We also invested in a brand consultant to help us create the brand identity and visual elements for the LIT Community, Zsanka at Zsanka Branding. And we had a web designer, Judit of Brillful, who set up the LIT website (and continues to help us now and then), as well as an accountant who handles the bookkeeping and taxes. 

As you can see, setting up a business takes some investment. So, you’ll need to be in agreement on how much to invest into the business – both time and money-wise. 

But we found that investing in expert help not only reduced the stress, but it also allowed us to start the community with a shared knowledge base and reduced any disagreements about the “best way” to do things. 

How to Work With a Business Partner: In Conclusion

Working with a business partner can be a fruitful relationship that allows you to build a successful business while sharing the responsibility, decisions, and workload.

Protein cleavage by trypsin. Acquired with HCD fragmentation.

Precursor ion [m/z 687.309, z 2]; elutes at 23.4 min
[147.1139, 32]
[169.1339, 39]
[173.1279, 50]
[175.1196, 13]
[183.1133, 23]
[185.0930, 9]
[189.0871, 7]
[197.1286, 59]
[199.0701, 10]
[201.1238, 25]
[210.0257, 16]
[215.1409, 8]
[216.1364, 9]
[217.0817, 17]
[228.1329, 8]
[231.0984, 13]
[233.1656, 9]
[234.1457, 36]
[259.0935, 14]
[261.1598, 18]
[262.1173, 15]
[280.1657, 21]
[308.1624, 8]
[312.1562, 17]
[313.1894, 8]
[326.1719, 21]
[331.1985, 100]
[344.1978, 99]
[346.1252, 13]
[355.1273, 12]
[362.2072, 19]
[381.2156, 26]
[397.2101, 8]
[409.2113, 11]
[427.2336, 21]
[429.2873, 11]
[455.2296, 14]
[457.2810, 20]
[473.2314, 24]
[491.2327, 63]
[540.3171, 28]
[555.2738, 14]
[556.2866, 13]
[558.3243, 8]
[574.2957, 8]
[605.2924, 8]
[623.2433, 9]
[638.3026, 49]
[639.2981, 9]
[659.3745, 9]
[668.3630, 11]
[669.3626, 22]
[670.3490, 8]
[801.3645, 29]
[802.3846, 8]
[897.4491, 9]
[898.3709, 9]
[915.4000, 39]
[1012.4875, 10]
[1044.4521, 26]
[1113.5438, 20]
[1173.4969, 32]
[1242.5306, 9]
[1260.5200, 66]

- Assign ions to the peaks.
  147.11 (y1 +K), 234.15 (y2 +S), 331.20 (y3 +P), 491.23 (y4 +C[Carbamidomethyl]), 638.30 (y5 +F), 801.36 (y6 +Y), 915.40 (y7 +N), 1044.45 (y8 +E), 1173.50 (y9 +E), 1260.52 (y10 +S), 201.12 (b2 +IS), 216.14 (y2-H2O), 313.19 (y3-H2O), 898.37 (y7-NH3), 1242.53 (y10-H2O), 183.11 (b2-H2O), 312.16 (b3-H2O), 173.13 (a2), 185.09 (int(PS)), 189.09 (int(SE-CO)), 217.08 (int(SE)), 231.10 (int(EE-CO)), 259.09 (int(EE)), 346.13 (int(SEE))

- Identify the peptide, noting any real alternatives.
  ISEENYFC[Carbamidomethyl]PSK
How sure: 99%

But a lot goes into making a business partnership work effectively, including careful thoughts, lots of conversations, a shared vision, and a flexible mindset. You’ll need to work out the practical side as well as how you work well together – but if you get it right, it’s definitely worth the time and investment you put into a business partnership! 

It goes without saying that we’re very glad we teamed up to launch the LIT Community together all those years ago. And we hope you’ve found this blog post interesting and helpful! Feel free to drop any questions or comments below. 

We’d love to know – have you ever considered working with a business partner? And if you’ve done it – how did it go? Do you have any other tips to share with us? Let us know below!

Photo by Zsanett Kovacs